For Srebrenica, unfortunately, I cannot deny everything that is alleged, but I have to contest the extent and background of what happened. Again, it wasn’t an army unit that was tasked to do the misdeed; rather it was a sort of patchwork, a random collection of guys summoned to do the killings, to their surprise, against their own will and interest, and it was so clandestine that the perpetrators hid it from their most immediate commander. But nobody is going to benefit from any exaggeration pertaining to Srebrenica or any other battlefield in our – let’s hope -last civil war. Let us establish the truth!

Bosnian Serb police and military officials have been sentenced to more than 1,000 years in prison. As supreme commander of these forces, how do you rate your chances in your own verdict?

Many of the officials mentioned shouldn’t have even been indicted. There is a big misunderstanding and misconception about our armies and other armed forces. In other military and judicial practices, known in the countries where the Tribunal judges come from, there wasn’t Tito’s doctrine of the armed people [compulsory conscription], but instead there were well-trained professional armies and police forces, easy to command and control. Apart from that, this civil war was a continuum from our fratricidal wars, with lot of vengeful feelings, resentments, old hatreds and new ambitions to dominate neighbours.

Whenever one party claims something it doesn’t have the right to claim, the stage is set for disaster.Can you imagine how fellow Muslims would react if Serbs demanded that the whole of Bosnia became a part of a unitary Serbia, without even any autonomy? The Serbs wouldn’t have any right to demand that, let alone to impose that by force. But what was demanded from the Serbs concerning the unitary Bosnia and Herzegovina is of the same nature as the aforementioned hypothetic Serb demand towards the Muslims. If we are not able to put ourselves in the shoes of the other party, we will pay a horrible price.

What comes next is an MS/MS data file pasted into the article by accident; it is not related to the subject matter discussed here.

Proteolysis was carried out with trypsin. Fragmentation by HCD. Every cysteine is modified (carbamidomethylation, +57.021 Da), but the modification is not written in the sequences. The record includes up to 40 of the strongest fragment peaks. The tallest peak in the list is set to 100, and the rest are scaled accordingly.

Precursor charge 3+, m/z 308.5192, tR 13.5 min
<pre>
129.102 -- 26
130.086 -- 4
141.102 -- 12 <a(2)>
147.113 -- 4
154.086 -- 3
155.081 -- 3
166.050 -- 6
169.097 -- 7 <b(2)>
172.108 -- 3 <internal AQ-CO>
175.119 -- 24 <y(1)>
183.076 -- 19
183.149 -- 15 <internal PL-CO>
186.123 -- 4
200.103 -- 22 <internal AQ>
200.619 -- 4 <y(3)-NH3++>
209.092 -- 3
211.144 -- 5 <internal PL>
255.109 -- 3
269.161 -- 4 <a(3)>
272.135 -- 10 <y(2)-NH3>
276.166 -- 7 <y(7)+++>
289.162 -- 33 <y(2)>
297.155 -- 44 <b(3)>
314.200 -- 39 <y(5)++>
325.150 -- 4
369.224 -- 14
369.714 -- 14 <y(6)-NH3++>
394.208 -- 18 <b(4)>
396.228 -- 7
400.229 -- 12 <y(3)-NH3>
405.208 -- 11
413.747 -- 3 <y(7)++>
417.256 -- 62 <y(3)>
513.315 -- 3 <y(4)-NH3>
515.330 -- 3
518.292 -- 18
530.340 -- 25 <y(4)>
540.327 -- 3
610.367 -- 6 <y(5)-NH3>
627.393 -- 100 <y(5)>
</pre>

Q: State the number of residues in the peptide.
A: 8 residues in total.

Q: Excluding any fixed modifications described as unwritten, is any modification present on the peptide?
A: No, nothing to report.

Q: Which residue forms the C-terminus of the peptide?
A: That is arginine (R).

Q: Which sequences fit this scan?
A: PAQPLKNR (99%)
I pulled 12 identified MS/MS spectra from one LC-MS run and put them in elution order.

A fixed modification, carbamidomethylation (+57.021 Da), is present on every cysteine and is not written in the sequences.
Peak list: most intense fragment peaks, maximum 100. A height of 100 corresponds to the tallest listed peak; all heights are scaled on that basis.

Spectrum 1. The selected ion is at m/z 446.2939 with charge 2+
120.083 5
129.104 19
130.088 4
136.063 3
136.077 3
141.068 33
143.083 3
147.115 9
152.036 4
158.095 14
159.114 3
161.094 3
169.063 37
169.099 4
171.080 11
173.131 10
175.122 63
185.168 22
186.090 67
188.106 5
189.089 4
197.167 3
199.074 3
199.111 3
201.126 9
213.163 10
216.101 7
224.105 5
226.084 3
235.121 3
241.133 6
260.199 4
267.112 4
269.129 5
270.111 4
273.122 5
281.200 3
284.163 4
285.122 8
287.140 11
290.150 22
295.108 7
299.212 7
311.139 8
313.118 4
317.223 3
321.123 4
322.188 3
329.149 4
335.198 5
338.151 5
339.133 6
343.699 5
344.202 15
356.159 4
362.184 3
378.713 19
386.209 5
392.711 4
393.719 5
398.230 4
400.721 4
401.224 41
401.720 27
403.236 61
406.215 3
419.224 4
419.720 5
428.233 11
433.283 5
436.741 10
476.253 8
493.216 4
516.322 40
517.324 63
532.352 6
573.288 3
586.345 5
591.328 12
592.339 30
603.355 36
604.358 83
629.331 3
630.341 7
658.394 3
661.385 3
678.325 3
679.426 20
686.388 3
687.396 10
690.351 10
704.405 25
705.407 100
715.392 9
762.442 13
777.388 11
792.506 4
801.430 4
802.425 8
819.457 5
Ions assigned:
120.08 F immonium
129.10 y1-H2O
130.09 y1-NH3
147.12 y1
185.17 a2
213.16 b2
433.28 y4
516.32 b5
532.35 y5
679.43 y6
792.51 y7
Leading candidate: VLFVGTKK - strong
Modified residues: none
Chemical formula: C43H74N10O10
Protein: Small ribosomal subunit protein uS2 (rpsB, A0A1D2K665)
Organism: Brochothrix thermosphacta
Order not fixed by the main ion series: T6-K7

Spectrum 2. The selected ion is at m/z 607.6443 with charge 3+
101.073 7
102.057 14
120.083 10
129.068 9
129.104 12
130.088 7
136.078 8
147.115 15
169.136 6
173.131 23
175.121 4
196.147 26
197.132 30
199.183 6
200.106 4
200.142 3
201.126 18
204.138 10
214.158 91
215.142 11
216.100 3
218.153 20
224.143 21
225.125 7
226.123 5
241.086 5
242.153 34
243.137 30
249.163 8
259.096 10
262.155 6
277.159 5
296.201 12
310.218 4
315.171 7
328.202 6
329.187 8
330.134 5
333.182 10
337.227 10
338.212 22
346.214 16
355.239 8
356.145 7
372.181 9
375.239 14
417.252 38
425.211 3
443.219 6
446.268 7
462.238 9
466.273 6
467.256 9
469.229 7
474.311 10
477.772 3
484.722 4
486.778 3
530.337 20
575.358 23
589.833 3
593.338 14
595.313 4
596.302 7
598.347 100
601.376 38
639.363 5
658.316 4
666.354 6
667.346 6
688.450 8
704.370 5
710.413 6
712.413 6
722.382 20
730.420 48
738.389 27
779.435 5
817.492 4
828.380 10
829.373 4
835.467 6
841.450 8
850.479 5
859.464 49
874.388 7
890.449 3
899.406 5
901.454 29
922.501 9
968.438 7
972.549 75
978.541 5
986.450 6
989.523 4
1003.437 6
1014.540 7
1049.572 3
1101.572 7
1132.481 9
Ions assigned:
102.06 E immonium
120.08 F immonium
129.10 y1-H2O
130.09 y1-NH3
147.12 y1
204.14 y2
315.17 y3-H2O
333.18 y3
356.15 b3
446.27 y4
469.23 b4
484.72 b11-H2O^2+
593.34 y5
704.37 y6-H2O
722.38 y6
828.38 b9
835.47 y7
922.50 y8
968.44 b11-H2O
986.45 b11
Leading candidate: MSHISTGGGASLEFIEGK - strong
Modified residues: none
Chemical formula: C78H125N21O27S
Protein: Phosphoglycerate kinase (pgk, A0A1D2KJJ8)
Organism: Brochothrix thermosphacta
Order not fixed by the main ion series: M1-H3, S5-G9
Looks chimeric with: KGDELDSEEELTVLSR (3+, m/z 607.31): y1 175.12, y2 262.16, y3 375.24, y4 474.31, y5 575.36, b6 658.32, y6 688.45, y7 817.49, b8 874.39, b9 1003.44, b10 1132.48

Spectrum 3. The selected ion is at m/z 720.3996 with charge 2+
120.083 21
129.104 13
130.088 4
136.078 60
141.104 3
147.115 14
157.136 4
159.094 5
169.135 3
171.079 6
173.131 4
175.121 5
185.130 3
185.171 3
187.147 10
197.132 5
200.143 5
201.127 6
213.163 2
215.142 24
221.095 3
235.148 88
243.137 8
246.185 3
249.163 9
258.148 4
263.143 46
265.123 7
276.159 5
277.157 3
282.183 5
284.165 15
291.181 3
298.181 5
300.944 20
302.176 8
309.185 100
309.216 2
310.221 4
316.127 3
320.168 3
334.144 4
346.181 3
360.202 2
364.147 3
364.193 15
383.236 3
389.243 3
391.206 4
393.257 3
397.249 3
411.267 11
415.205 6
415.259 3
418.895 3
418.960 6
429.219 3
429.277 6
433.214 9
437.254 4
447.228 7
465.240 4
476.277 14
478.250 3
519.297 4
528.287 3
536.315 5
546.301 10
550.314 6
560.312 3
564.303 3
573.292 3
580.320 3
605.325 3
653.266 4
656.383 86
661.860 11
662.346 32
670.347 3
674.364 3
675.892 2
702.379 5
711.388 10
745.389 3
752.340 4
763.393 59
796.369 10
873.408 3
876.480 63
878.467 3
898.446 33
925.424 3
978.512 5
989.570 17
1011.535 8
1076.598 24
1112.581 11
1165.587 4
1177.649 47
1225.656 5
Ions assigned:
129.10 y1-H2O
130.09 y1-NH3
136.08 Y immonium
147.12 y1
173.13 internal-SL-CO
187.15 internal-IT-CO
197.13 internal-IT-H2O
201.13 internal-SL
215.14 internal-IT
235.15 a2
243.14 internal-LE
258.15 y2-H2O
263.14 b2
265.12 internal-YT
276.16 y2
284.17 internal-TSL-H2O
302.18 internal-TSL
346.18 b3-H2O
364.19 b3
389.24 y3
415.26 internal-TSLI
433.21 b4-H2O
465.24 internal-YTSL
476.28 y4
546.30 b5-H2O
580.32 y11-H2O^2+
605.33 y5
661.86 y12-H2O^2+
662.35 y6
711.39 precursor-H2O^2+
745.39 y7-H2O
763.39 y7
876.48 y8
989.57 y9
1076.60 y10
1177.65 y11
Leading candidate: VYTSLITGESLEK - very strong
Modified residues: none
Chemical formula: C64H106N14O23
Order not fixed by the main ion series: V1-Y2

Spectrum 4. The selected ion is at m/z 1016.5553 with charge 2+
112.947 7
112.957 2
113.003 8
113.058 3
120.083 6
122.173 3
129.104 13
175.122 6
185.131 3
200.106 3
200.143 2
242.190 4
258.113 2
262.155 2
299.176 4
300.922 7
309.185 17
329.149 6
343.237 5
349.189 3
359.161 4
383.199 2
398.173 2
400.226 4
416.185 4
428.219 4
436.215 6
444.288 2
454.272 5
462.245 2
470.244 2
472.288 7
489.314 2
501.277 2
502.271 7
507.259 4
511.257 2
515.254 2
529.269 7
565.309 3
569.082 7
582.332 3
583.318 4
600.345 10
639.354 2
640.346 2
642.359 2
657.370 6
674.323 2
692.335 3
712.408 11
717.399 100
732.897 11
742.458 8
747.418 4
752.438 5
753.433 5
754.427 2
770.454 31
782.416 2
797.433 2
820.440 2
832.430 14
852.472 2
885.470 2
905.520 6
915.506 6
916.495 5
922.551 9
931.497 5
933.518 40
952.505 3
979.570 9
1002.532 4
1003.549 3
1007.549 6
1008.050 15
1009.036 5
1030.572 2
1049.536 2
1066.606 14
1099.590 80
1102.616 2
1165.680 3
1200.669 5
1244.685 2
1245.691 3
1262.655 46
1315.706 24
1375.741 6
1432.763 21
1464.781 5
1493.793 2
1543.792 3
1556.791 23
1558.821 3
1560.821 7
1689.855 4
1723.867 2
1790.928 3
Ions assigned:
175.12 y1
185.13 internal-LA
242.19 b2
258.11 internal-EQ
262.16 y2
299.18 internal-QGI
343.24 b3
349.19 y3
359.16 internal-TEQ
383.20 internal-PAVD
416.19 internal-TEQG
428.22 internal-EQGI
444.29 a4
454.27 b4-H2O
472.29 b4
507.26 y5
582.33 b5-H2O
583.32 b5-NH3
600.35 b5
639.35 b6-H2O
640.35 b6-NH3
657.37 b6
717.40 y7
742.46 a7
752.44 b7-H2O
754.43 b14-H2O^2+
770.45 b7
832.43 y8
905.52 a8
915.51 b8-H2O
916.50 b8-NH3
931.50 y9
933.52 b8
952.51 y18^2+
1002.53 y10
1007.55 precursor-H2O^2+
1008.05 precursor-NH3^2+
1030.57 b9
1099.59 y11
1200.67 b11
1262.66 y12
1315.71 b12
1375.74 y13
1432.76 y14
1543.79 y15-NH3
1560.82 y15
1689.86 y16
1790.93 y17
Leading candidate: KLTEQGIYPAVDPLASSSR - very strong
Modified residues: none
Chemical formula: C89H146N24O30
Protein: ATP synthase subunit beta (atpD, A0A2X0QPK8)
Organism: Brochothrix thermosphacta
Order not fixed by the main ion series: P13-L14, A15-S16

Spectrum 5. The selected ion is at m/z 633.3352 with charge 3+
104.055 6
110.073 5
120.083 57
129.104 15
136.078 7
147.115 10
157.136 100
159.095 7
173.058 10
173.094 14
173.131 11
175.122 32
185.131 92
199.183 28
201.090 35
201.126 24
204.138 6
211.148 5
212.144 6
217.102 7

My chances in the verdict should be as the chances of any state president in the modern world – no more, no less. The courts should be aware of all presidential duties, abilities and limitations, and be devoted to the truth and justice. It is very simple to see from all the evidence that the president in such circumstances couldn’t do any more, and that my permanent fight to preserve the peace, prevent the war and decrease the sufferings of everyone regardless of religion were an exemplary effort deserving respect rather than persecution.

Some observers believe that at several points during your trial and in the trial of Ratko Mladic, the defence teams have attempted to gain advantage by shifting blame from the police to the army and vice versa. Is this true, and do you expect your verdict to be detrimental for Mladic’s case?

First, it was the prosecution’s duty to specify its charges and disclose which unit of what formation committed some deeds. The prosecution took a very comfortable position, generally naming any perpetrators as phantom ‘Serb forces’, without any obligation to specify what force it meant.

Various paramilitaries who I disowned at the beginning of the war, and persecuted throughout the entire war, cannot be considered ‘Serb forces’. There was no evidence and no complete and documented charges with the real perpetrators named by the prosecution. That was why the defence were ‘casting about in the dark’ in order to establish who did what.